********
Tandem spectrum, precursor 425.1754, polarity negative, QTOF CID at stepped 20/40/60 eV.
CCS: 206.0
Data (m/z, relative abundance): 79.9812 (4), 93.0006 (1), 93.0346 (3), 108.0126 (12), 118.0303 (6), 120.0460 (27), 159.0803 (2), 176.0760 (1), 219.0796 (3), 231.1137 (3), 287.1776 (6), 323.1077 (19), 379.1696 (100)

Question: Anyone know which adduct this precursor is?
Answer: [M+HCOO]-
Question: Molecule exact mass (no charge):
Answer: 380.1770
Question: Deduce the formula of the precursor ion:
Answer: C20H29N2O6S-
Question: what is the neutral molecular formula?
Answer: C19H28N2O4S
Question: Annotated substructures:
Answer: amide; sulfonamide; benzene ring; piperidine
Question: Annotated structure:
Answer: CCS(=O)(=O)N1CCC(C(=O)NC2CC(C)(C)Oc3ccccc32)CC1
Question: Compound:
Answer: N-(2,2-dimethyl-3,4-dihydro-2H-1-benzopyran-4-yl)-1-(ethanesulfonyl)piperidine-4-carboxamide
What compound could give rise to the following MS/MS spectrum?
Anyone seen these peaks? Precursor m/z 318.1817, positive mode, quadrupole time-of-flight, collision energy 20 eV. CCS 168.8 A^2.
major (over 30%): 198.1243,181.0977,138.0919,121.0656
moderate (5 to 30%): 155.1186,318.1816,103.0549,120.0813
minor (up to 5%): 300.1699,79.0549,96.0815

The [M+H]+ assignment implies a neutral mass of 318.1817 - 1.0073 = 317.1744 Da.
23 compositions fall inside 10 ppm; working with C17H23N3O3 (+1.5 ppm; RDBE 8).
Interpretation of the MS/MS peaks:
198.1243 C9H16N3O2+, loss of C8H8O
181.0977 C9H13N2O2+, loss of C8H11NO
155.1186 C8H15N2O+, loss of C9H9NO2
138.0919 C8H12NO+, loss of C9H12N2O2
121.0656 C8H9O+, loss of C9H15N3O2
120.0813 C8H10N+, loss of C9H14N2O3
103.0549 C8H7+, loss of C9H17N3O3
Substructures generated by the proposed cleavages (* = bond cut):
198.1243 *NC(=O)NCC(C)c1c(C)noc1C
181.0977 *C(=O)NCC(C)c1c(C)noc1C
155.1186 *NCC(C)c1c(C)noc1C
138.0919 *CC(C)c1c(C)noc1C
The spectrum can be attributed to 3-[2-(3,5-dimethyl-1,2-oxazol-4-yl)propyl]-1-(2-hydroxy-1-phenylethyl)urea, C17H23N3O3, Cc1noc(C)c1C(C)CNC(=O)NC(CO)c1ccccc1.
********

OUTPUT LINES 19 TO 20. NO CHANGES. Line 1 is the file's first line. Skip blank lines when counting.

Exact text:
Anyone seen these peaks? Precursor m/z 318.1817, positive mode, quadrupole time-of-flight, collision energy 20 eV. CCS 168.8 A^2.
major (over 30%): 198.1243,181.0977,138.0919,121.0656